Harvard Gelling Together Toward End of Regular Season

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Luis Gallardo

Senior forward Michael Biega was tied for second on the team along with junior forwards Alex Killorn and Daniel Moriarty with four shots on the night. Sophomore Alex Fallstrom led the team with five shots, one of which led to a one of the Harvard’s three goals. Killorn and sophomore forward Marshall Everson had the other two scores for Harvard on Friday.

The Harvard men’s hockey team struggled early in the season, winning just four of its first 22 games.

But something has clicked for the Crimson as of late.

In a hard-fought game Friday night at the Bright Hockey Center, Harvard (8-19-1, 6-14-1 ECAC) capitalized on two power-play goals to defeat Clarkson (15-17-2, 8-12-1 ECAC), 3-1. In the process, the Crimson won for the fourth time in its past five contests.

“[The] game was great,” said co-captain and forward Michael Del Mauro. “We showed we could play in a close game and in the end come out with a win. That’s the resiliency we need to see at this point in the season.”

The contest began uneventfully, with neither squad able to find the back of the net in the first period. While the Harvard front line struggled initially, managing only three shots on goal in the first nine minutes, the home team began to come alive later in the period, tallying seven shots in the ensuing 11 minutes.

But it wasn’t until the next period that Crimson found the back of the net.

Thanks to an elbowing call on a Knight forward, Harvard earned a power play 13 minutes into the frame. With the Crimson supplying pressure in Clarkson’s defensive zone, junior defenseman Ryan Grimshaw took a shot from the point, which sophomore forward Marshall Everson tried to tip in. The Knights goaltender blocked Everson’s shot, but the puck landed right in front of sophomore forward Alex Fallstrom, who hit it past the Clarkson netminder for the score.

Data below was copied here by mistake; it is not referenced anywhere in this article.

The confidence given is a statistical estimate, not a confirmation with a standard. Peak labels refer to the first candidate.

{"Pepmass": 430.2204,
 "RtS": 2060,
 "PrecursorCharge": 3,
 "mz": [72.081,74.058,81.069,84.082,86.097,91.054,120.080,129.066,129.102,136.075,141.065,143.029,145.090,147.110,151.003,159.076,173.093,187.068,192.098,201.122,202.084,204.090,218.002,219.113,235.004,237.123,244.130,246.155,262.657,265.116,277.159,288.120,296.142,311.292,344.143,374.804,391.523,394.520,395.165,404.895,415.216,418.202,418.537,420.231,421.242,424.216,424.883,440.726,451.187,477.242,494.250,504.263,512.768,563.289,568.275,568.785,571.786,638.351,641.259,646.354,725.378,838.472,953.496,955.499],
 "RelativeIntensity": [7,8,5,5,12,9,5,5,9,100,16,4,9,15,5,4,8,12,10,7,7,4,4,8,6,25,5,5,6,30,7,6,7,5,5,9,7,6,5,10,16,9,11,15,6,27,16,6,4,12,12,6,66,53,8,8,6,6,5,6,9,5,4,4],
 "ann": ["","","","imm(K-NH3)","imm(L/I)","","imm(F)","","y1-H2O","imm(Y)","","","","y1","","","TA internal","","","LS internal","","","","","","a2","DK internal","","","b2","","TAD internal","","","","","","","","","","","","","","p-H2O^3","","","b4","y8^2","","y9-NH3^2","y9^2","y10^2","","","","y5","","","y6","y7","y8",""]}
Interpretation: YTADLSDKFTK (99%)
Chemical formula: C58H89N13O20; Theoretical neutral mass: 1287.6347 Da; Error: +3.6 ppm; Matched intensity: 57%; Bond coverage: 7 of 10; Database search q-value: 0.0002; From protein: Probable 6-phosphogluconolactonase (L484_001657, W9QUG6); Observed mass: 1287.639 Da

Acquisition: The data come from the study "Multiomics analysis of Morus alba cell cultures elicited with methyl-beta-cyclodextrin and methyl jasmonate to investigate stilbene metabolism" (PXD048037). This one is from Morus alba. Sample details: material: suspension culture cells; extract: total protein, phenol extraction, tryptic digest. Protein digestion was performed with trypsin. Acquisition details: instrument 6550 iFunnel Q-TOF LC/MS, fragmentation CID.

The 1-0 lead proved short-lived. Just 34 seconds later, Clarkson responded with the equalizer.

“The puck moved back, and we really just miscommunicated and misplayed the entire play,” Del Mauro said. “It ended up costing us.”

But that one lapse proved to be the Knights’ only goal of the night.

“[Clarkson’s goal is] something that we were able to recover from which earlier in the year maybe would’ve sent us into a little bit of a spiral,” said Harvard coach Ted Donato ’91.

The score remained tied well into the third period until the Crimson earned its third power play of the night.

And once again, Harvard made Clarkson pay.

With just over six minutes left, freshman defenseman Dan Ford and Grimshaw traded passes at the Knights blue line before Grimshaw fired a shot on goal. Like in the earlier power play, Everson tried to tip it past the Clarkson goaltender. But this time, Everson’s play worked, with the puck finding its way into the net to give the Crimson the 2-1 edge.

With the goal, Harvard had converted 11 of its past 23 power play opportunities in ECAC play.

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